CLEVELAND – Indians manager Terry Francona went skydiving in Arizona during spring training. He insists his thrill-seeking days are over.
“My feet are on the ground,” he said.
They’ll stay that way in Cleveland.
The Indians signed the popular Francona to a two-year contract extension through the 2022 season on Wednesday, giving him more security and a chance to become the longest tenured manager in Cleveland’s rich history.
Francona’s deal was set to expire after 2020, but as he begins his seventh season, the Indians decided to lengthen its successful partnership with the man known as “Tito” for at least two more years.
Since being hired in 2013, Francona has led the Indians to three consecutive AL Central titles and the World Series in 2016, when Cleveland lost Game 7 in 10 innings to the Chicago Cubs. The Indians, favored to win the division again in 2019, have made the postseason four times, had a winning record six times and have the AL’s best record under Francona.
“We had exceedingly high expectations when we hired Tito, and the unbelievable thing, is as high as those expectations were, he’s gone on to exceed those every day,” said Chris Antonetti, the team’s president of baseball operatiions. “And it’s not just with what happens on the field, it’s what happens behind the scenes.
“In those moments when we’re struggling or we’re facing challenges or there those moments of adversity, that’s when Tito is at his best.”
Francona joined the Indians after a wildly successful run in Boston, where he helped the Red Sox end their 86-year World Series title drought in 2004. He led them to another championship in 2007 before his stretch ended in 2011.
Cleveland was a new beginning, and a familiar place as his father played six seasons for the Indians.
He can’t imagine being anywhere else.
“I will say this: I have no ambition to ever work somewhere else,” said Francona, who will turn 60 later this month. “There’s going to come a time when I can’t do this job the way I want to, because of age. That may happen some point, but I don’t have any ambition to ever go somewhere else and that’s because of the people here.”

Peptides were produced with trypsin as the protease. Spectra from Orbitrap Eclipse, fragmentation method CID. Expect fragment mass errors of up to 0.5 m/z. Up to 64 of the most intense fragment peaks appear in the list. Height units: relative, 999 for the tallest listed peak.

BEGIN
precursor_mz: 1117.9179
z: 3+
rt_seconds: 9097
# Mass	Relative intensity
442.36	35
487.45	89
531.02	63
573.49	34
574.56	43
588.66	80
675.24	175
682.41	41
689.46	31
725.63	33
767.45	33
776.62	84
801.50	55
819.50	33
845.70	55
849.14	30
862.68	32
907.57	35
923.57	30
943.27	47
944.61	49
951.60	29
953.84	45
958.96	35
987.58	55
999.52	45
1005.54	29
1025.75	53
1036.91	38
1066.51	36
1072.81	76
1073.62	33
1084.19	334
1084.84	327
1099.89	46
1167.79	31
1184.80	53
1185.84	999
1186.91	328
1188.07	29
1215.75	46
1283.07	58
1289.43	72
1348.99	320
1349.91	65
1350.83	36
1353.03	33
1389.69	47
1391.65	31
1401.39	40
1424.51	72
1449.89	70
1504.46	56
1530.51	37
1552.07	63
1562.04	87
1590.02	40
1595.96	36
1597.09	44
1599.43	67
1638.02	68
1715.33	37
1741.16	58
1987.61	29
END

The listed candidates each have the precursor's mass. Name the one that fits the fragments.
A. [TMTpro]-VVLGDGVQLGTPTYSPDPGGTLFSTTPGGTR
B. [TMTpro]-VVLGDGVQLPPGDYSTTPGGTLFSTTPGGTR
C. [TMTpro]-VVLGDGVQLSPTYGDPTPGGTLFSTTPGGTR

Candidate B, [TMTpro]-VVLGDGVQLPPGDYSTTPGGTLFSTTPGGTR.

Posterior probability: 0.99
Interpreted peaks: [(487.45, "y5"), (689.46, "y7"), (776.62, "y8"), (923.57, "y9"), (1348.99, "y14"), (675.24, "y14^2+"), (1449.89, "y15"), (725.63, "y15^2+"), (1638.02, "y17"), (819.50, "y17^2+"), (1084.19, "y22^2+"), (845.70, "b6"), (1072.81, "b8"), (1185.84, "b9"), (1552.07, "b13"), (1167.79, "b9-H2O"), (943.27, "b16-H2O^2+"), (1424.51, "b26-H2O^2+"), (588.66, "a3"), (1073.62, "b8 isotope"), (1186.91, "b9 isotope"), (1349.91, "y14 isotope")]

If he stays around three more seasons, and there’s little reason to think he won’t, Francona will surpass Lou Boudreau for the longest managerial run with the Indians. Boudreau, who was also an All-Star shortstop, managed the Indians from 1942-50. He led them to their last Series title in 1948.
The Indians are an AL-best 547-427 (.562) since 2013 under Francona. His 1,576 career wins with Philadelphia, Boston and Cleveland are second most among current major league managers, behind San Francisco’s Bruce Bochy.
Francona said a key to his success in Cleveland has been due to the strong relationships he’s built with Antonetti and general manager Mike Chernoff. He can be himself, and that in turn has made him a stronger communicator and manager.
“I know it’s made me a better person,” he said. “We collaborate so much. And there’ll be times at meetings and I’ll say something and when I leave the meaning, I’m like, `Why would I say that?’ And then about two days later, I’ll say, `Chris, I don’t know why.’ And he’ll be like, `Yeah, I knew you’d come around.“’
While the Indians are currently in a championship window, there may come a time when they have to rebuild. If that happens, Francona’s prepared to do his part.
“I’m not afraid. I want to be a part of the solution here – regardless of where we are,” he said. “Sometimes things happen in our game that are sometimes out of your control. Sometimes you make wrong decisions. Sometimes things don’t work. I’m not afraid of that. I’d like to be a part of the solution, whatever it is.”
After going on his first sky-diving adventure, Francona convinced Antonetti and several Indians coaches to join him for another jump.
“That was a fun experience,” Antonetti said. “Now that we’ve all made it down safely, it was a good team building experience.”
Francona couldn’t resist joking that owner Paul Dolan wasn’t pleased with his landings.
“There was a rumor that Paul was rooting against me on that,” he cracked.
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